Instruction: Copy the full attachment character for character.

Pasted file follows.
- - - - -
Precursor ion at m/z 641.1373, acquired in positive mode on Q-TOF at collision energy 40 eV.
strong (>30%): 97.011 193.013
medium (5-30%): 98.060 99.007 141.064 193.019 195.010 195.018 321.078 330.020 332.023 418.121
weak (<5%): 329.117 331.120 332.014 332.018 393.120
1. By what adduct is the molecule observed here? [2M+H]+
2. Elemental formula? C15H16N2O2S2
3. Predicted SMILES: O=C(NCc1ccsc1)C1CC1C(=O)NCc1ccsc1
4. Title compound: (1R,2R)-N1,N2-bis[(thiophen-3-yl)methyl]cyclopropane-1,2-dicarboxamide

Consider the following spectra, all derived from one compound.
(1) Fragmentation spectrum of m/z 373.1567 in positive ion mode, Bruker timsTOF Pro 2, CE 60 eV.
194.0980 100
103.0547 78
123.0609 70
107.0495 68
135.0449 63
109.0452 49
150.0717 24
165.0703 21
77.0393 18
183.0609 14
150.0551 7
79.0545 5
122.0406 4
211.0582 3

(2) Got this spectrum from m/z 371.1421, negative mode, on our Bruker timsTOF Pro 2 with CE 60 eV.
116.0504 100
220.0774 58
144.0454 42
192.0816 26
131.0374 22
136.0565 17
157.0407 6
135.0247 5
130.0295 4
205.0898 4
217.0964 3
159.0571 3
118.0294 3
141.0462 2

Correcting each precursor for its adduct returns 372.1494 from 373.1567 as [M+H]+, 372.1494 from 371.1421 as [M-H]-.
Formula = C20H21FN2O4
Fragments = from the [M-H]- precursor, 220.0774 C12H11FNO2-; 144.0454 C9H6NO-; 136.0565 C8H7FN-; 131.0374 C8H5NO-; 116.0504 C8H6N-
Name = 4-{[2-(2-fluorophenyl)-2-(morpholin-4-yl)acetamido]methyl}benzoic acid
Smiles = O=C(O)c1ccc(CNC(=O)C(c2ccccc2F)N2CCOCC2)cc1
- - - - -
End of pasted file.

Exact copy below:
Precursor ion at m/z 641.1373, acquired in positive mode on Q-TOF at collision energy 40 eV.
strong (>30%): 97.011 193.013
medium (5-30%): 98.060 99.007 141.064 193.019 195.010 195.018 321.078 330.020 332.023 418.121
weak (<5%): 329.117 331.120 332.014 332.018 393.120
1. By what adduct is the molecule observed here? [2M+H]+
2. Elemental formula? C15H16N2O2S2
3. Predicted SMILES: O=C(NCc1ccsc1)C1CC1C(=O)NCc1ccsc1
4. Title compound: (1R,2R)-N1,N2-bis[(thiophen-3-yl)methyl]cyclopropane-1,2-dicarboxamide

Consider the following spectra, all derived from one compound.
(1) Fragmentation spectrum of m/z 373.1567 in positive ion mode, Bruker timsTOF Pro 2, CE 60 eV.
194.0980 100
103.0547 78
123.0609 70
107.0495 68
135.0449 63
109.0452 49
150.0717 24
165.0703 21
77.0393 18
183.0609 14
150.0551 7
79.0545 5
122.0406 4
211.0582 3

(2) Got this spectrum from m/z 371.1421, negative mode, on our Bruker timsTOF Pro 2 with CE 60 eV.
116.0504 100
220.0774 58
144.0454 42
192.0816 26
131.0374 22
136.0565 17
157.0407 6
135.0247 5
130.0295 4
205.0898 4
217.0964 3
159.0571 3
118.0294 3
141.0462 2

Correcting each precursor for its adduct returns 372.1494 from 373.1567 as [M+H]+, 372.1494 from 371.1421 as [M-H]-.
Formula = C20H21FN2O4
Fragments = from the [M-H]- precursor, 220.0774 C12H11FNO2-; 144.0454 C9H6NO-; 136.0565 C8H7FN-; 131.0374 C8H5NO-; 116.0504 C8H6N-
Name = 4-{[2-(2-fluorophenyl)-2-(morpholin-4-yl)acetamido]methyl}benzoic acid
Smiles = O=C(O)c1ccc(CNC(=O)C(c2ccccc2F)N2CCOCC2)cc1